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What do you need to succeed? The challenge facing you as a university graduate in establishing your career

By ITS Education Asia

Finding a career

As a student who has fine-tuned the skills needed to study, pass exams and succeed in school and university, the transition to job hunting and the workplace can be a huge culture shock.

Formal education is typically about knowledge. Passing exams requires you to remember a set amount of information, which needs to be expressed in writing to successfully answer exam questions.  It does not require you to interact with the exam paper, negotiate with it, persuade it, sell to it or manage its performance.

As such, you may be very good at receiving and remembering information. Depending on the subject matter you may also have become adept at analyzing problems using set rules or logic. This is usually a solitary experience, demonstrating your own knowledge and intellectual capability.

The workplace however requires an entirely different set of abilities. When starting a new job there will still be a need to remember a lot of information, and absorb instructions from a manager. However there will also be a wide range of variables to deal with for the first time.

First of all there will be a team to work with, and often it will be the collaboration between members of the team, as opposed to one’s individual effort, that will determine success. Working productively with the team will require an understanding of your own strengths and weaknesses, but also those of other team members. Some people in the team may act irrationally, based on ego, insecurity, a desire to impress or other personal agendas. Understanding this requires observational and empathy skills.

There will also be the need to use personal judgment, on a wide range of decisions. When should I attempt to solve a problem myself as opposed to seeking help?  How can I prioritise different tasks or requests?   When should I speak up and when to listen in team meetings? These are just three questions that a company employee might ask themselves, for which there is no set right or wrong answer.

As working involves interactions with other people, there are always various emotional pressures to deal with. In education there is always pressure to gain good marks and pass exams, and this can perhaps be likened to job performance reviews. However add on top the demands made by clients, the need to keep a boss happy, establish a good reputation among colleagues and the need for career advancement and salary increases to meet life goals, and the pressures become much more complex.

When starting a career a graduate is therefore suddenly faced with a need to use judgment, intuition, imagination and creativity, and accept that few things are a clear black and white.

It is for this reason that many employers value extra-curricular activities, such as volunteer work, or participation in student clubs or associations. Involvement in these activities can simulate some work conditions, and require the development of some of the soft skills
covered above.

It is also highly advantageous to make the effort to interact with different groups of people. This can be by means of sport or outdoor activities (social, not competitive, is fine as it provides opportunities to meet people), courses or clubs related to creative pursuits (art, photography etc) or events where the purpose is to interact with others, such as charity networking events. In some cases young people may be shy when surrounded by adults, however all that is needed to start a conversation is to introduce oneself, ask what the other person does and if appropriate take the opportunity to ask for some advice or guidance.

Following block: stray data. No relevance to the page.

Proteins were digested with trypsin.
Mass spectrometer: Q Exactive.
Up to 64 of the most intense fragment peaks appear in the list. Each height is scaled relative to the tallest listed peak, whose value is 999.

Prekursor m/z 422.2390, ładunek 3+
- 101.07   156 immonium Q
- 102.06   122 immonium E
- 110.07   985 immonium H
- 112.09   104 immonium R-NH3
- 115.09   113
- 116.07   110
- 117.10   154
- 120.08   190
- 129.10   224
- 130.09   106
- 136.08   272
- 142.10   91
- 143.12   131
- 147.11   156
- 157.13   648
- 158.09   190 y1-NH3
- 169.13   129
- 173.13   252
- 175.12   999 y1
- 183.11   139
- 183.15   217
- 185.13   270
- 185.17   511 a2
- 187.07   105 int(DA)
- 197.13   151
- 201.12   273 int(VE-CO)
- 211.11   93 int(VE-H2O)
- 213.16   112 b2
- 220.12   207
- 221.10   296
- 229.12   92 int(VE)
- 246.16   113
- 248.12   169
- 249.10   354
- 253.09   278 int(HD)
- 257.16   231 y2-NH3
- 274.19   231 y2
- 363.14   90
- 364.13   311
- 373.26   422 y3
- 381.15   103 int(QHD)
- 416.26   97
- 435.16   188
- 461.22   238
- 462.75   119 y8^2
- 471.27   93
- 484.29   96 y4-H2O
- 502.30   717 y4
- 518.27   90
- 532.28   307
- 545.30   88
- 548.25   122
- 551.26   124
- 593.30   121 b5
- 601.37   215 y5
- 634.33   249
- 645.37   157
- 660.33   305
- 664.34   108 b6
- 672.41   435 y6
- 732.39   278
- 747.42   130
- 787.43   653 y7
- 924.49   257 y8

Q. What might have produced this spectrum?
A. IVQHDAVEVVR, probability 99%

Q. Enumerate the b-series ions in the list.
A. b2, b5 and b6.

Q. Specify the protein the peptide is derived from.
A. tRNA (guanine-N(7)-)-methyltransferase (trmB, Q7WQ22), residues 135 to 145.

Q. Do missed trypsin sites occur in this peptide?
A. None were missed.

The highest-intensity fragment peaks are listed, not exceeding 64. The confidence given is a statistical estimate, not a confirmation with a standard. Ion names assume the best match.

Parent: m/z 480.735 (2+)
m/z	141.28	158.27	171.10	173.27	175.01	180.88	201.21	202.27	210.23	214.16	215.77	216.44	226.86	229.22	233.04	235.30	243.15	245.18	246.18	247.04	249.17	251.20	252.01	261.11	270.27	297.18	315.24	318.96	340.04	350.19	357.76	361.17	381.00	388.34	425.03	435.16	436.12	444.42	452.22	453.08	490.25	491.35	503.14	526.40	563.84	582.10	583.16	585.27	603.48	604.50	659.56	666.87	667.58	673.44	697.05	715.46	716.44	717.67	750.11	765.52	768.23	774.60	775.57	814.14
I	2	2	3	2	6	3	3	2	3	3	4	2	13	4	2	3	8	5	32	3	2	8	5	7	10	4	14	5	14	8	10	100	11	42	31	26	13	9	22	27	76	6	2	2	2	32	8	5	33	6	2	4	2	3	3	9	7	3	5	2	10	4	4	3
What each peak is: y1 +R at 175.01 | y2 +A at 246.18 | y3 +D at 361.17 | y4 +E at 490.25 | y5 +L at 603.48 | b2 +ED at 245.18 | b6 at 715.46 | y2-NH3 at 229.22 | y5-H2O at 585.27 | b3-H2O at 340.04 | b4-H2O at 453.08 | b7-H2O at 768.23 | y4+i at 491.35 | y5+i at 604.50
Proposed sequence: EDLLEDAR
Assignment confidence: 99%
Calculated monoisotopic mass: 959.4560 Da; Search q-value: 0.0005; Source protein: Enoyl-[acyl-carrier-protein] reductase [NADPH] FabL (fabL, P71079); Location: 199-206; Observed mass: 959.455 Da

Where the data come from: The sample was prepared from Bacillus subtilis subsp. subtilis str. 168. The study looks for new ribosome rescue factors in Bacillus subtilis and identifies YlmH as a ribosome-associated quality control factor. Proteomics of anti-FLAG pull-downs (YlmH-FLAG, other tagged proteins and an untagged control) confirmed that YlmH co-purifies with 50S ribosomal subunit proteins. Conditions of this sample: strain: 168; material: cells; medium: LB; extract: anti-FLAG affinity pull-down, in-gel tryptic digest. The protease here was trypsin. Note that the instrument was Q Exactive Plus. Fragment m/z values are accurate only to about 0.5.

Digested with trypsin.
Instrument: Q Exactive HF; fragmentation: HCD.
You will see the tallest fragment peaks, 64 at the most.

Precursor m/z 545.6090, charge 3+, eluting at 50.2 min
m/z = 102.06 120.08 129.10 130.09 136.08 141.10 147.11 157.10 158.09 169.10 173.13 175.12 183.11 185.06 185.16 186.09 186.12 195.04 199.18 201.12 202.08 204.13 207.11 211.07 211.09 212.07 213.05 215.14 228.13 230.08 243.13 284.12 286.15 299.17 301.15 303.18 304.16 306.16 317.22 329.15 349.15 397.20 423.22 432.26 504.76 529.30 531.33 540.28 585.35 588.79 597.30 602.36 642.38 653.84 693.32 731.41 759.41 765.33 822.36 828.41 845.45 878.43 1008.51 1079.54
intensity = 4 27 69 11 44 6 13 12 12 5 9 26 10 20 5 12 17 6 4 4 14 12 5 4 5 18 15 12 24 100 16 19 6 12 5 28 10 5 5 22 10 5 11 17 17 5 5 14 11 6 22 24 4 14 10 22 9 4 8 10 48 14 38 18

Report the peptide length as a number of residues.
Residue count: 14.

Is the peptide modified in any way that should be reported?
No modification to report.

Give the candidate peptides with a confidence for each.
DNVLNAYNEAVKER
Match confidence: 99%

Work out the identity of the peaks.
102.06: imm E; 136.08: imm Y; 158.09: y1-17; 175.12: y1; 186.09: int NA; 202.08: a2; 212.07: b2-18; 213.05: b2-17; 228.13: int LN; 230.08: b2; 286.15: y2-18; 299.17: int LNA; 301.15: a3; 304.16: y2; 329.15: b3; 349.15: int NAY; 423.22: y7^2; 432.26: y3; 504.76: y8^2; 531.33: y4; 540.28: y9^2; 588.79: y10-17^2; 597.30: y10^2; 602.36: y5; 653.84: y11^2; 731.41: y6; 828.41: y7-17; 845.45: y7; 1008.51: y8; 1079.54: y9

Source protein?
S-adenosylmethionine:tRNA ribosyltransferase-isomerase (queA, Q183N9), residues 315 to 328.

Developing a world view is also important. This can be achieved over time by following global news and events, or topics of interest such as social causes, the environment, or animal welfare. These are also useful educational topics, broaden a person’s mind beyond their own immediate surroundings, and provide conversation topics when meeting people.

When looking for a job, be sure to set yourself apart by illustrating these extra-curricular activities that you have taken part in. Go beyond stating only what the activity was – continue to outline what you learned as a result, and what skills you have developed that you can bring to your employer. This might include teamwork, influencing skills, knowledge of social media, project management or knowledge of a specific field. Your knowledge and experiences all have value – use them!


About the Writer of this article

Steve Corry

Steve is the founder of Career+, a workplace skills training company. Having been educated in New Zealand, Steve subsequently spent 12 years working in Beijing, Shanghai, Singapore and Taipei, before moving to Hong Kong
in 2010. He is fluent in Mandarin. With a background in marketing and business development, Steve has worked in the education, consumer goods, and medical/pharmaceutical iindustries, as well as Beijing Olympics projects in 2008. Much of his career was in client service roles, serving multi-national companies such as Coca-Cola, Johnson & Johnson, BP Castrol and Chevron. He has managed teams of western, mainland Chinese and Hong Kong staff, and is well versed in training and developing talent.

Dulwich College Singapore

Genius is one percent inspiration and ninety-nine percent perspiration.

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